Aplastic Anemia vs Hemolytic Anemia
Blood contains red blood cells (RBCs), which contain an iron rich protein called haemoglobin. Haemoglobin carries oxygen from the lungs to the rest of the body and removes the carbon dioxide from the cells. In anemia, there is a decrease in the RBCs. Hence, there is a decreased oxygen carrying capacity of blood. The bone marrow is a sponge like tissue present inside the bones. It is responsible for producing RBCs, white blood cells (WBCs) and platelets.
Aplastic anemia is a condition in which the bone marrow is damaged and affects the blood cell production. The bone marrow stops producing blood cells whereas Hemolytic anemia is a condition in which there is excessive breakdown of the RBCs. The RBCs are destroyed before their normal lifespan of 120 days. The destruction of RBCs is called hemolysis and thus the name. Aplastic anemia involves all the blood cells whereas Hemolytic anemia involves only the RBCs.
Aplastic anemia is caused due to exposure to chemotherapy, radiotherapy which is used in cancers; chemicals like insecticides,benzene; use of drugs like chloramphenicol, antibiotics; infections like Hepatitis, Parvovirus etc whereas hemolytic anemia is seen in hereditary defects in the red cell membrane or haemoglobin or the enzymes that maintain the RBCs. Enzymes are proteins that cause chemical reactions in the body. Haemolytic anemia occurs in Thalassemia and deficiency of enzyme G6PD (glucose 6-phosphate dehydrogenase). In thalassemia, there is a defect in haemoglobin and abnormal RBCs are produced. These RBCs are fragile and break easily. Haemolytic anemia also has auto-immune causes i.e. our immune system attacks the RBCs and they break down easily. It is triggered due to exposure to chemicals; use of drugs like penicillin, quinine and overactive spleen.
In both conditions, patient develops symptoms of anemia like weakness, fatigue, breathlessness. In aplastic anemia, there is a tendency to infections, easy bruising, nasal and gum bleeding whereas in haemolytic anemia, there is jaundice (yellowing of the skin/eyes), dark urine and enlargement of the liver and spleen. During breakdown of RBCs, a yellow pigment called bilirubin is released causing jaundice.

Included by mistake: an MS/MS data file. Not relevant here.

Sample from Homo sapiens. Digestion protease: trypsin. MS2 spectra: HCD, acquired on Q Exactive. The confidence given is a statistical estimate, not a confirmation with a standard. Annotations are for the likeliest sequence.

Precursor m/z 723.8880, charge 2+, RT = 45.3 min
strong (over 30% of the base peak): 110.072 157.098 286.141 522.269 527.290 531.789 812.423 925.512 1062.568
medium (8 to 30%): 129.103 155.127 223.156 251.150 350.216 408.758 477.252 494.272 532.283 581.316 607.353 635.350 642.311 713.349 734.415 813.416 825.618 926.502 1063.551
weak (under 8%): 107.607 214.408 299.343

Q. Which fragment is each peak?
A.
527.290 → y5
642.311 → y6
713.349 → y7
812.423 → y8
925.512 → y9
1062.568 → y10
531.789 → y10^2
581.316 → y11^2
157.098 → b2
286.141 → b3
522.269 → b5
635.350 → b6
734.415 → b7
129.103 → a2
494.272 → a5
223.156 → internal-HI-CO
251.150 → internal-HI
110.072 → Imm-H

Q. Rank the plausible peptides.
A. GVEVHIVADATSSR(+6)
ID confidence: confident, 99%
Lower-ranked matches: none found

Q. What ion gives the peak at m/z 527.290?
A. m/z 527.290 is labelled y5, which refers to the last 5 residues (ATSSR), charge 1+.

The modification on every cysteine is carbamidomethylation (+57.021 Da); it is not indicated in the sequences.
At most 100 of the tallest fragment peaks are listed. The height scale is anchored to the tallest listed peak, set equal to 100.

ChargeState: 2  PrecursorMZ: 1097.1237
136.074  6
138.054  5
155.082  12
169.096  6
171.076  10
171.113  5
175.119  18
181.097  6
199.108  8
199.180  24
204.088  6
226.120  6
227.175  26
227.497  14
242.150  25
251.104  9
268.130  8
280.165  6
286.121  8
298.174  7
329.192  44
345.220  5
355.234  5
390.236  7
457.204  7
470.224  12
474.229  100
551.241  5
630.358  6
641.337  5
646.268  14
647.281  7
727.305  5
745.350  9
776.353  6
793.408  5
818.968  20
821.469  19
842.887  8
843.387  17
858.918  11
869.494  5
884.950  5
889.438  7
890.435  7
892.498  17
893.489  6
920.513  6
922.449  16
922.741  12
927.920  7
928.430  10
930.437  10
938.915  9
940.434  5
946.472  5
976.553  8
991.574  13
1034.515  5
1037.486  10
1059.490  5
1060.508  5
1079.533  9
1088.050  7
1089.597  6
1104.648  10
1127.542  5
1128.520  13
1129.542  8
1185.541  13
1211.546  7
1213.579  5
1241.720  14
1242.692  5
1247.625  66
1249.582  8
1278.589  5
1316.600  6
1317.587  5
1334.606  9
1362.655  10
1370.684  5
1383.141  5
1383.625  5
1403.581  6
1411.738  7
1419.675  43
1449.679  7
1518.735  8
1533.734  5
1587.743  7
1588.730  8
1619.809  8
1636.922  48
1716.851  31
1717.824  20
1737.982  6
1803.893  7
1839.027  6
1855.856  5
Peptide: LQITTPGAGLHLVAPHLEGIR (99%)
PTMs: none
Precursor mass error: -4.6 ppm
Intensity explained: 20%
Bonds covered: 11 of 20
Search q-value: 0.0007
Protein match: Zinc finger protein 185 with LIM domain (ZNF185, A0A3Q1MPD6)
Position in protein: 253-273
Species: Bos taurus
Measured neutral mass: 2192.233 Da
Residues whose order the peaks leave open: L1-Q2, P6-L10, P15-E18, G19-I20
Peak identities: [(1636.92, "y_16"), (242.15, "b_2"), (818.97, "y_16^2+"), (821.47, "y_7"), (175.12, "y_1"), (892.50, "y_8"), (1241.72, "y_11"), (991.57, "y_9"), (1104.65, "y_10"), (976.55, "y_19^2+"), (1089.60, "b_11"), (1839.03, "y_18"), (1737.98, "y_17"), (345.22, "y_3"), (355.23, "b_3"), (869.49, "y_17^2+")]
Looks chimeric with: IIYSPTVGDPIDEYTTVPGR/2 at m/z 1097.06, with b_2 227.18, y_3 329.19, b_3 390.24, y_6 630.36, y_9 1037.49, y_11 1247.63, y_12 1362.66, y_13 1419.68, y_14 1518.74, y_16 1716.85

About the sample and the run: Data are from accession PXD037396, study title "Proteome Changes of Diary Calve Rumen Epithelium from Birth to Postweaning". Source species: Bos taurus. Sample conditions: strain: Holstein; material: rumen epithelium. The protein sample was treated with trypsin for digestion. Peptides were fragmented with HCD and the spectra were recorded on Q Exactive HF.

We can diagnose aplastic anemia by tests like complete blood count (CBC), and bone marrow biopsy. CBC shows decreased haemoglobin, RBCs, WBCs and platelets whereas in haemolytic anemia, CBC shows decreased RBCs but increased white blood cells, platelets and reticulocytes. Other tests to detect haemolytic anemia include Serum lactate dehydrogenase, Serum Haptoglobin, Urine tests and Liver function test which show increased bilirubin levels.
Treatment of aplastic anemia includes blood transfusion, antibiotics to control infection and immunosuppressants (Drugs that suppress the activity of the immune cells that damage the bone marrow). Bone marrow transplant is preferred in young patients. Treatment of haemolytic anemia depends on the cause. In hereditary defects, folic acid supplementation and blood transfusion is done. In autoimmune conditions, corticosteroids are used. In severe cases, removal of spleen is suggested.
In Aplastic anemia, the bone marrow is damaged and stops producing blood cells. It is caused by exposure to chemotherapy, infections, chemicals, drugs etc. Symptoms include weakness, tendency to infections, easy bruising and bleeding. It is diagnosed on CBC and bone marrow biopsy. Treatment includes blood transfusion, immunosuppressants and bone marrow transplant.
In hemolytic anemia, there is excessive breakdown of the RBC’s. The RBC’s are destroyed before their normal lifespan. It is caused due to defect in the cell membrane, haemoglobin or enzymes. Patient develops tiredness, breathlessness, jaundice, dark urine etc. Diagnosis is done by CBC, liver profile, urine test etc. Treatment includes corticosteroids, blood transfusion and folic acid supplements. In severe cases, removal of spleen is advised.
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